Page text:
US 4762097 A
An internal combustion engine, or the like, includes a camshaft drive providing hydraulically variable cam timing utilizing computer control of a hydraulic dump and fill coupling which varies the retardation of a spring driven member connected with the camshaft. The camshaft phase relation is read by the computer and adjusted in relation to engine speed according to a preprogrammed phase relationship.
1. Cam timing control means in combination with an internal combustion engine having a housing supporting a rotatable output member, a cam, and drive means between the output member and the cam to drive the cam at a rotational speed related to that of the output member, said cam timing control means comprising
a drive member and a driven member forming a part of the drive means, said drive member being positively connected with the output member for direct rotation therewith and said driven member being positively connected with the cam for direct rotation therewith,
resileintly yieldable means drivably connecting the drive and driven members and resiliently yieldable in response to variable drive resisting torque applied to the driven member to allow proportional retarding of the phase relation of the cam with respect to the output member, and
fluid coupling means operatively connected between the driven member and the housing and controllable to apply a variable fluid drag on the driven member to create variable amounts of drive resisting torque for the control of cam timing.
2. Cam timing control means in combination with an internal combustion engine having a housing supporting a crankshaft, a camshaft, and drive means between the crankshaft and the camshaft to drive the camshaft at a rotational speed related to that of the crankshaft, said cam timing control means comprising
a drive member and a driven member forming a part of the drive means, said drive member being positively connected with the crankshaft for direct rotation therewith and said driven member being positively connected with the camshaft for direct rotation therewith,
resiliently yieldable means drivably connecting the drive and driven members and resiliently yieldable in response to variable drive resisting torque applied to the driven member to allow proportional retarding of the phase relation of the camshaft with respect to the crankshaft, and
fluid coupling means operatively connected between the driven member and the housing and controllable to apply a variable fluid drag on the driven member to create variable amounts of drive resisting torque for the control of camshaft timing.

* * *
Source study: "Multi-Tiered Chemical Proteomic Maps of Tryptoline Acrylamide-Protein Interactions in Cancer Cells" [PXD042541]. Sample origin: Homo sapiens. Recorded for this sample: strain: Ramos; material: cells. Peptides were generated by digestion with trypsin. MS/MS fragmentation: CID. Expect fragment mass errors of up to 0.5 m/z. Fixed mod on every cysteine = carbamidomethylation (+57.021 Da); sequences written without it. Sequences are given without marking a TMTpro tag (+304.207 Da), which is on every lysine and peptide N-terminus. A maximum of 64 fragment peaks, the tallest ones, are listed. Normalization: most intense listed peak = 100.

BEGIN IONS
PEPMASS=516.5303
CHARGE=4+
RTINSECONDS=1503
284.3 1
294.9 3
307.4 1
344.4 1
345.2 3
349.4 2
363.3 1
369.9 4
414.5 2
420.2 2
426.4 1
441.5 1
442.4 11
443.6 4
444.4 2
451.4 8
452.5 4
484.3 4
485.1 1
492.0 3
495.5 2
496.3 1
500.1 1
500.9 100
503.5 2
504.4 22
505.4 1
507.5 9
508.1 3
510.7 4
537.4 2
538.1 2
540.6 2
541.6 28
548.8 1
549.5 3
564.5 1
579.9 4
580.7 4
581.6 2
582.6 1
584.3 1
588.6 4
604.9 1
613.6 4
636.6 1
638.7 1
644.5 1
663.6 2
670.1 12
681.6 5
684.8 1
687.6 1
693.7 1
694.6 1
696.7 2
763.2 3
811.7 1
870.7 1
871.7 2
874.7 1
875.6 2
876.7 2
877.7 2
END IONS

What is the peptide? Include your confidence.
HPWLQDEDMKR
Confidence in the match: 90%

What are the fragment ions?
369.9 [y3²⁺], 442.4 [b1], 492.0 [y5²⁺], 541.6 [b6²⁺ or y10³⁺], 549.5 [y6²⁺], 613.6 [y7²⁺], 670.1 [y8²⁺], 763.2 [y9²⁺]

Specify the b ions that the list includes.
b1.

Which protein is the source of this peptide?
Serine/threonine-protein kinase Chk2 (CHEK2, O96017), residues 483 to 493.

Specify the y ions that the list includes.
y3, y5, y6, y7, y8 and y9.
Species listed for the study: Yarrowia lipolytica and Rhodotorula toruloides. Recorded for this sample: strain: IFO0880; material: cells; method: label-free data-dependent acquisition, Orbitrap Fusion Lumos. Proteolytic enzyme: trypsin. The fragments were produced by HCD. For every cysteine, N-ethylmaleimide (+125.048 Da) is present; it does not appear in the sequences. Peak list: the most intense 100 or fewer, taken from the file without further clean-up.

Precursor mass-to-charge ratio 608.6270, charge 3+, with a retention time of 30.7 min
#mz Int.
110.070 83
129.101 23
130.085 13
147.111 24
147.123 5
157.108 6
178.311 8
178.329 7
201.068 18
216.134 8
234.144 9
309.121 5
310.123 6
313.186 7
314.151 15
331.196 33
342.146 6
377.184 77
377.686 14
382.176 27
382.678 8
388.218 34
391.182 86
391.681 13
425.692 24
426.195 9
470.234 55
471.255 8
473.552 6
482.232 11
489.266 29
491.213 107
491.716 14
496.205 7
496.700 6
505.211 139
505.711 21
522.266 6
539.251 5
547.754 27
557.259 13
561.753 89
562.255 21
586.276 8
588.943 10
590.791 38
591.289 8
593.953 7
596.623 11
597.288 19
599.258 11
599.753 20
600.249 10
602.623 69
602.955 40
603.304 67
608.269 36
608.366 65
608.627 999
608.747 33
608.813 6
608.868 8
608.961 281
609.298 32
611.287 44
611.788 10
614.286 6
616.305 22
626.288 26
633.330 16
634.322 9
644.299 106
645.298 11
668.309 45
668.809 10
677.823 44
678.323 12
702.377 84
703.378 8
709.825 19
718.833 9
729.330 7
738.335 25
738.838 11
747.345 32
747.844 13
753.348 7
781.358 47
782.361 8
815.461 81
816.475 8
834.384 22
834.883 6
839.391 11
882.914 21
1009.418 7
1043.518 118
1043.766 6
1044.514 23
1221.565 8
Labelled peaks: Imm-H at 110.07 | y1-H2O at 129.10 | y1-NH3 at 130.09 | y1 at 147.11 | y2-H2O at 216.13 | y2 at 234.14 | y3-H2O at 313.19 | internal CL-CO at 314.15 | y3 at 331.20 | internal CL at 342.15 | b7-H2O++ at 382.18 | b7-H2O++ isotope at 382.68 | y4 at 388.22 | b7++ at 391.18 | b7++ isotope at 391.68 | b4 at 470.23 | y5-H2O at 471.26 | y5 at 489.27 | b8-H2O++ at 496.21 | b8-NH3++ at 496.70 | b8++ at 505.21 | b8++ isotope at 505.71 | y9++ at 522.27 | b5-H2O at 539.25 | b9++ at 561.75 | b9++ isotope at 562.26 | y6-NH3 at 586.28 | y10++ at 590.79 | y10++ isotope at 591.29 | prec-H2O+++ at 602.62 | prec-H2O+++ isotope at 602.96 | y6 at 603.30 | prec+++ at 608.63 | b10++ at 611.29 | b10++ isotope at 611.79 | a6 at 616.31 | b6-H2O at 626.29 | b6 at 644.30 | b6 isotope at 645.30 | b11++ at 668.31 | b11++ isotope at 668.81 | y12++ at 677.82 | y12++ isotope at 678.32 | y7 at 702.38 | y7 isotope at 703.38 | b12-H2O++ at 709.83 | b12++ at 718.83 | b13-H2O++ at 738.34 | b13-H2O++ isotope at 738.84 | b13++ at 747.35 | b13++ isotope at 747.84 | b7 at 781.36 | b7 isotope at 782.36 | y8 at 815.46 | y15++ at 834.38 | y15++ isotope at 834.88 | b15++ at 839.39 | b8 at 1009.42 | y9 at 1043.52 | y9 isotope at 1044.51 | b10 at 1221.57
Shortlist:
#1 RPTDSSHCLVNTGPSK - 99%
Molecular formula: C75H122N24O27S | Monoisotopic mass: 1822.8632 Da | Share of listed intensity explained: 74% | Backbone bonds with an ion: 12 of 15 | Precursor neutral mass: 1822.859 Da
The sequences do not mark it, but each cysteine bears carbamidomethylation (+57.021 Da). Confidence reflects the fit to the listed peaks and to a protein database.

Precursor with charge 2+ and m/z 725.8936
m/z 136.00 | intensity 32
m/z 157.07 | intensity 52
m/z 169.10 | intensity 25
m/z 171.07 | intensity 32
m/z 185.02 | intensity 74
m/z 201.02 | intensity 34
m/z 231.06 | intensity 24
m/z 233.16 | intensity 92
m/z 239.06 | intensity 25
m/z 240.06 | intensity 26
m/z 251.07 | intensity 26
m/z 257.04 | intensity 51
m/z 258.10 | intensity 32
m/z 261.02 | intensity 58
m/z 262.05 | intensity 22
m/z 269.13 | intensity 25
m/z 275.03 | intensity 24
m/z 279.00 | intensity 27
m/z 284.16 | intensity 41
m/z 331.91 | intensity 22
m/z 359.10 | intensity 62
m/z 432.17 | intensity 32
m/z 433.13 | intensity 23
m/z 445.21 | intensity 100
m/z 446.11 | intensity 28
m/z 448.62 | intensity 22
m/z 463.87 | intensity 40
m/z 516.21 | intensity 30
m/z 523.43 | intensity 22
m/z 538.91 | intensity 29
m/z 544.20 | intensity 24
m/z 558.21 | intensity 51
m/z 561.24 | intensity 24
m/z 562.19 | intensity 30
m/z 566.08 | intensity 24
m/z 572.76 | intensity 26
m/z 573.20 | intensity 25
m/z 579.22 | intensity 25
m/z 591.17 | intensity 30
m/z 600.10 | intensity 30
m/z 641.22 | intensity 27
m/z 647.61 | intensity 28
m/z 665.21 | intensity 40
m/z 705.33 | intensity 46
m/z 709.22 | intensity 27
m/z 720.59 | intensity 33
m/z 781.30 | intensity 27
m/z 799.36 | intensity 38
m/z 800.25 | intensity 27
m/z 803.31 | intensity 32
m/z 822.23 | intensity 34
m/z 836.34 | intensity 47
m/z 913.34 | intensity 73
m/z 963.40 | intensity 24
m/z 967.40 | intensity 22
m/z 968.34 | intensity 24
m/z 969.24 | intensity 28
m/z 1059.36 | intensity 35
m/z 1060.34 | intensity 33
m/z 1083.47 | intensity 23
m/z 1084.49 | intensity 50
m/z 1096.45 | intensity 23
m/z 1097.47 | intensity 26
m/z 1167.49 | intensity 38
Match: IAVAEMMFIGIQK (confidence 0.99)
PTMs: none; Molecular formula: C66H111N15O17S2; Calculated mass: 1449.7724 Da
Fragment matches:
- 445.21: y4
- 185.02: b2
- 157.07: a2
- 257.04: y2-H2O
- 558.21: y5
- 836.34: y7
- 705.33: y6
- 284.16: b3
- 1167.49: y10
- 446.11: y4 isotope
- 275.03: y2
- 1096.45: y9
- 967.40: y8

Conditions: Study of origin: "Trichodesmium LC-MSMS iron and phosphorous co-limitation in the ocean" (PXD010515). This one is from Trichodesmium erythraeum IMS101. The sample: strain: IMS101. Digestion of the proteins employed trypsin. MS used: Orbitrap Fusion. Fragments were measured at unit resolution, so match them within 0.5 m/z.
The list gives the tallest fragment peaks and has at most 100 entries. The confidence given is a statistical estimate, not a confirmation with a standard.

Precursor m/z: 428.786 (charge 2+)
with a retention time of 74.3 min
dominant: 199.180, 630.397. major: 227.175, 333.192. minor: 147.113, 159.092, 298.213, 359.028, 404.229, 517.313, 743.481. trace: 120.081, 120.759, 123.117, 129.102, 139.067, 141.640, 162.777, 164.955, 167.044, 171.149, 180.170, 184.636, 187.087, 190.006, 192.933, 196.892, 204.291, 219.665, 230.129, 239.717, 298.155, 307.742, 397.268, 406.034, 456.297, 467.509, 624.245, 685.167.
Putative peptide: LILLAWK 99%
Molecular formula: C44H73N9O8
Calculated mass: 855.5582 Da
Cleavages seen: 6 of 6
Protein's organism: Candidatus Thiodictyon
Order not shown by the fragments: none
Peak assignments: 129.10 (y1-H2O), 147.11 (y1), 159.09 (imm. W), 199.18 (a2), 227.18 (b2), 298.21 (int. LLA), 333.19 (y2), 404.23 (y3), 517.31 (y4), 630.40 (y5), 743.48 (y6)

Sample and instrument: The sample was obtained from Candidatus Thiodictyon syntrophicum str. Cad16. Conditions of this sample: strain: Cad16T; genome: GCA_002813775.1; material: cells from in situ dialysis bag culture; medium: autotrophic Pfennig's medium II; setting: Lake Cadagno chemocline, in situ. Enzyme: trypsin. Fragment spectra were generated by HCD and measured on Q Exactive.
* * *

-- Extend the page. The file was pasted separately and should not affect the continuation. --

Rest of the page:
3. A combination as in claim 2 wherein said fluid coupling means includes
fluid reaction vanes on the driven member and on the housing and contained within a cavity at least partially defined by the housing, and
fluid supply and exhaust means connecting with the cavity,
and said cam timing control means further includes means for sensing the phase relation of the cam relative to the crankshaft and means for selectively supplying fluid to and exhausting fluid from the cavity to vary the camshaft timing in response to a predetermined schedule.
4. A combination as in claim 3 wherein said predetermined schedule relates the camshaft phase angle to crankshaft speed and said cam timing and control means further includes means to provide signals indicative of the crankshaft and camshaft phase angles and the crankshaft speed for actuating said fluid supplying and exhausting means in accordance with said schedule.
This invention relates to internal combustion engines and camshaft drives therefore. More particularly the invention pertains to variable timing camshaft drives with means for hydraulically adjusting the phase angle of the cam or camshaft.
It is common in the art relating to internal combustion engines to drive a cam or camshaft through suitable means such as gear, chain or belt drives from the engine output means, or crankshaft, with a fixed speed ratio and phase relation between the driven camshaft and the driving crankshaft. However, numerous variable timing drive arrangements have also been proposed wherein the phase angle between the camshaft and the crankshaft may be varied manually or automatically during engine operation. In this way, variable timing of the engine valves may be provided.
Among various arrangements that have been previously proposed are the spring driven mechanical mechanisms of U.S. Pat. Nos. 3,262,435 Cribbs and 4,177,773 Cribbs and the hydraulic fluid actuated mechanism of 4,091,776 Clemens et al.
The present invention combines the concept of a spring drive with a hydraulic retarder controlled by phase control means to provide a desired variation in the crankshaft to camshaft phase relation.
In a preferred embodiment the camshaft is driven by yieldable spring means between driving and driven members of the drive train. The driven member is variably coupled with the housing through a drain and fill hydraulic coupling to provide variable retardation of the driven member and thereby variable timing and phase relation of the camshaft relative to the crankshaft from which it is driven. Computer controlled solenoid valves drain and fill the coupling in response to indicated phase relation and engine speed in order to carry out a predetermined program of camshaft advance (retard) versus engine speed. Of course, other suitable control means and phase relation programs could be utilized if desired.
These and other features and advantages of the invention will be more fully understood from the following description of a specific embodiment of the invention taken together with the accompanying drawings.
In the drawings:
FIG. 1 is a longitudinal cross-sectional view of the camshaft drive front end portion of an internal combustion engine having hydraulically variable camshaft timing means in accordance with the invention;
FIG. 2 is a transverse cross-sectional view from the plane indicated by the line 2--2 of FIG. 1;
FIG. 3 is a schematic view illustrating computer control of the hydraulic fill and dump means of the variable timing mechanism;
FIG. 4 is an exemplary flow diagram for the controlling computer; and
FIG. 5 is an exemplary graph of camshaft to crankshaft phase relation versus engine speed which may be incorporated in the program of the controlling computer.
Referring now to the drawings in detail, numeral 10 generally indicates an internal combustion engine having the usual crankcase or cylinder block 11 in which there is conventionally mounted a crankshaft 12 and a camshaft 14 spaced for rotation on parallel axes.